Generally, treatment should continue for two years, or at least 12 months following normalisation of liver transaminases. Repeat biopsy to assess for histological remission may be needed to determine whether long-term therapy is needed. A significant proportion of patients will relapse following withdrawal of therapy so long-term therapy with azathioprine +/- prednisolone is often needed with close follow-up. Different factors may influence whether continuation or trialling withdrawal is appropriate.
All patients will be on long-term steroids, at least initially, so calcium supplementation, DEXA imaging (to investigate for osteoporosis) and need for prophylactic bisphosphonates should be considered.
Other immunosuppressive agents may be considered in AIH with specialist input:
An estimated 10-20% of patients with AIH will require liver transplantation during their lifetime. The same indications for liver transplantation are used for AIH as in other causes of cirrhosis. Patients needing transplantation should be referred for assessment at a transplant centre.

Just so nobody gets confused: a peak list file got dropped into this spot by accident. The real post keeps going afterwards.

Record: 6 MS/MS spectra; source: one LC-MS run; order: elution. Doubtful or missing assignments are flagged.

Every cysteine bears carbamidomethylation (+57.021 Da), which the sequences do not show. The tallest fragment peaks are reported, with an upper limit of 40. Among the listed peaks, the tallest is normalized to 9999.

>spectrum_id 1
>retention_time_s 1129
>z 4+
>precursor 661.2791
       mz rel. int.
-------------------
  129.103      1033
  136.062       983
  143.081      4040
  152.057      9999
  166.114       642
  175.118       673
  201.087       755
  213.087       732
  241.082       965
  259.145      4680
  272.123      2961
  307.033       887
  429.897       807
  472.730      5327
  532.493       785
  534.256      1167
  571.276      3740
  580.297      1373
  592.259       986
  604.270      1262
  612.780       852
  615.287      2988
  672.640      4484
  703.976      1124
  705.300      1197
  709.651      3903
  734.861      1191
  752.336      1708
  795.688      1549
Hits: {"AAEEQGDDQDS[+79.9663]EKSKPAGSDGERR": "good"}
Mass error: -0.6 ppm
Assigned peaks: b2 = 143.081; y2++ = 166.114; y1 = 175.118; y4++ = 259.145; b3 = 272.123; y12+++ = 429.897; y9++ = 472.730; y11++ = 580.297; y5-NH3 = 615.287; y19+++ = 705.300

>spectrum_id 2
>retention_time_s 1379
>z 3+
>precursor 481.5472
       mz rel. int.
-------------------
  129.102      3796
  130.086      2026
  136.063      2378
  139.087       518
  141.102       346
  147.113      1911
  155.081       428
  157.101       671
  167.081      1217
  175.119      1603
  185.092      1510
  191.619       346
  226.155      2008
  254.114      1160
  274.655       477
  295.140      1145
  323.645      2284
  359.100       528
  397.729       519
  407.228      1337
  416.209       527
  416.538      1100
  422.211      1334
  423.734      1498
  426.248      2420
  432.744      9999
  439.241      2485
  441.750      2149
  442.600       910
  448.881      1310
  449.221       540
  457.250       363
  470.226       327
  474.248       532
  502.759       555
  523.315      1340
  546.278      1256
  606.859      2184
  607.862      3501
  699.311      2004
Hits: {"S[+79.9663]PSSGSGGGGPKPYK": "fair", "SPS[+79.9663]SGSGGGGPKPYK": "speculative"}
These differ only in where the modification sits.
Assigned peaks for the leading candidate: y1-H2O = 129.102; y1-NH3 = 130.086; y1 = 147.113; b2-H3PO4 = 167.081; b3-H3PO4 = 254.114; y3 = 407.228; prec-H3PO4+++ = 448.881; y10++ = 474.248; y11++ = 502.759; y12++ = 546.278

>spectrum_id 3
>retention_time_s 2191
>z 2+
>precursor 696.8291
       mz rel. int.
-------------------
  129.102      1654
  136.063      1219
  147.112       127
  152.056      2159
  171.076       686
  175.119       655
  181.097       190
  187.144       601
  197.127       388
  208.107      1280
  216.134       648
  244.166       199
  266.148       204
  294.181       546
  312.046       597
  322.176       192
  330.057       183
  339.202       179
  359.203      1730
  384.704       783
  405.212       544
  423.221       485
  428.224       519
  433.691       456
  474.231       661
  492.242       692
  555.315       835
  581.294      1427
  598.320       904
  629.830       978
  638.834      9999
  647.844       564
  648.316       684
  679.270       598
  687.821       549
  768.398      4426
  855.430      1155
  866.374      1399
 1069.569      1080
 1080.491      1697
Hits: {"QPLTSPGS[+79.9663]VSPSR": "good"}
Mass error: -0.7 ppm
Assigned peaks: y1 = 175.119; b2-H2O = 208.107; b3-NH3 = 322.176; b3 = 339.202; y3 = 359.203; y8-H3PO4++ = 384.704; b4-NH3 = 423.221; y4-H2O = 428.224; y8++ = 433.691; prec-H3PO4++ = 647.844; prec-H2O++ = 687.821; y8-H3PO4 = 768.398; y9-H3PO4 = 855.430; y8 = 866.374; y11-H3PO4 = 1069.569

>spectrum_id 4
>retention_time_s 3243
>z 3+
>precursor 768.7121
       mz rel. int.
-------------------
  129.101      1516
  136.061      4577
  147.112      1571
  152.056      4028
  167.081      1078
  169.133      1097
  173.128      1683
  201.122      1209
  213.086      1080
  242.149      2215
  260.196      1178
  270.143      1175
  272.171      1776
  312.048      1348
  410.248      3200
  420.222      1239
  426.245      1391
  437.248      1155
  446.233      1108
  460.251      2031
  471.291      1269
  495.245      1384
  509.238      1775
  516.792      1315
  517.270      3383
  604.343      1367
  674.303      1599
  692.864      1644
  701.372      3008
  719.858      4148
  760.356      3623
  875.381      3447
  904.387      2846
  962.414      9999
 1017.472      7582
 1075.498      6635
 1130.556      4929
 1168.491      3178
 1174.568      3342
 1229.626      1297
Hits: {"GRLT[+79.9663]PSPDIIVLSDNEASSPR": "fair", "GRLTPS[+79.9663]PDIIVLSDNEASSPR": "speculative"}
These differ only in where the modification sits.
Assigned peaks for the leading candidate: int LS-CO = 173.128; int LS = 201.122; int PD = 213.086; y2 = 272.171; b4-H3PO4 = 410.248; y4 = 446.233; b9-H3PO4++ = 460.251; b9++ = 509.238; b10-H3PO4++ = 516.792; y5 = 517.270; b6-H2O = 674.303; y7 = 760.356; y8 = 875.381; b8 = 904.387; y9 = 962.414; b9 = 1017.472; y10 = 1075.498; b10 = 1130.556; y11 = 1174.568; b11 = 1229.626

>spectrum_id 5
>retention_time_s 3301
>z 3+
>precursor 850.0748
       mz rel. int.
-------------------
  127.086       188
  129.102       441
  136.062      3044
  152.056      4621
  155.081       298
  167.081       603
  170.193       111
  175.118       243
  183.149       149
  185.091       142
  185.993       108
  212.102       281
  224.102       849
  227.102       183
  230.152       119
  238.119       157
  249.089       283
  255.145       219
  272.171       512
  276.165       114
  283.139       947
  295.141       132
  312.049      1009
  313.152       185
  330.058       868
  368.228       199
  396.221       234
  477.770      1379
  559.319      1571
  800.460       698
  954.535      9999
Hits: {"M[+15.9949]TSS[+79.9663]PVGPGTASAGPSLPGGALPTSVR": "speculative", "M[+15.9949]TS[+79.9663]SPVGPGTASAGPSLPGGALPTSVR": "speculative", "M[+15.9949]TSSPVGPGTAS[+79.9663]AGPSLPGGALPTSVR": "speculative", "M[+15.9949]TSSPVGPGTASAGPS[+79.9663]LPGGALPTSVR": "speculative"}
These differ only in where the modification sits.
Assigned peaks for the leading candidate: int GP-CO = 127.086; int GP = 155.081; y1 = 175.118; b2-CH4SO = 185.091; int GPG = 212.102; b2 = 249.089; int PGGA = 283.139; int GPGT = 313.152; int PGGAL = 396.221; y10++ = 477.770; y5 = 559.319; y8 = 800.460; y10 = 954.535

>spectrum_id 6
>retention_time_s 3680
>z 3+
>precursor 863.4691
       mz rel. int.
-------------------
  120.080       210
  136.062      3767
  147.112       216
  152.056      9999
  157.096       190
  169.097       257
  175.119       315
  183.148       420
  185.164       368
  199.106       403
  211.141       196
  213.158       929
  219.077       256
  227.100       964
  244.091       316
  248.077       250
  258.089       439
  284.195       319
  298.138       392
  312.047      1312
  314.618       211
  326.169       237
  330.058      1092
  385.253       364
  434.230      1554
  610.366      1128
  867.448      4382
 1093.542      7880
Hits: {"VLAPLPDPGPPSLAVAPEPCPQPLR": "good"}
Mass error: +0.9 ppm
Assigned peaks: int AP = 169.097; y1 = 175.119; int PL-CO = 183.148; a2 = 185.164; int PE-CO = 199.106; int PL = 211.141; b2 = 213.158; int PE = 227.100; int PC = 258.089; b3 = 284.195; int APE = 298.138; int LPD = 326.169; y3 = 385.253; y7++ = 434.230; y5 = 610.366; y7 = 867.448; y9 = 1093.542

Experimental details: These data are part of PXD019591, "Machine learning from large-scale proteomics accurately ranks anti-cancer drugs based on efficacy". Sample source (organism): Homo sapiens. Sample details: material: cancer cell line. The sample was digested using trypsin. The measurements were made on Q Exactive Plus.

Around 30% of patients have cirrhosis at the time of diagnosis and a further 30-50% develop it during follow-up.
AIH is a chronic relapsing disease with a high likelihood of developing cirrhosis. Patients who are treated have a good ten-year survival around 90%. Without treatment, mortality rates are much higher particularly in symptomatic patients.
Unfortunately, despite treatment 50-90% will relapse within 12 months of stopping therapy and many require life-long immunosuppression. The needs for liver transplantation is estimated at 10-20% during a patients lifetime with a good five-year survival. Among those transplanted, there is a 20-30% risk of recurrence of AIH in the graft.
In patients with cirrhosis, surveillance for HCC is recommended because the risk of developing HCC is 10-20% over 20 years.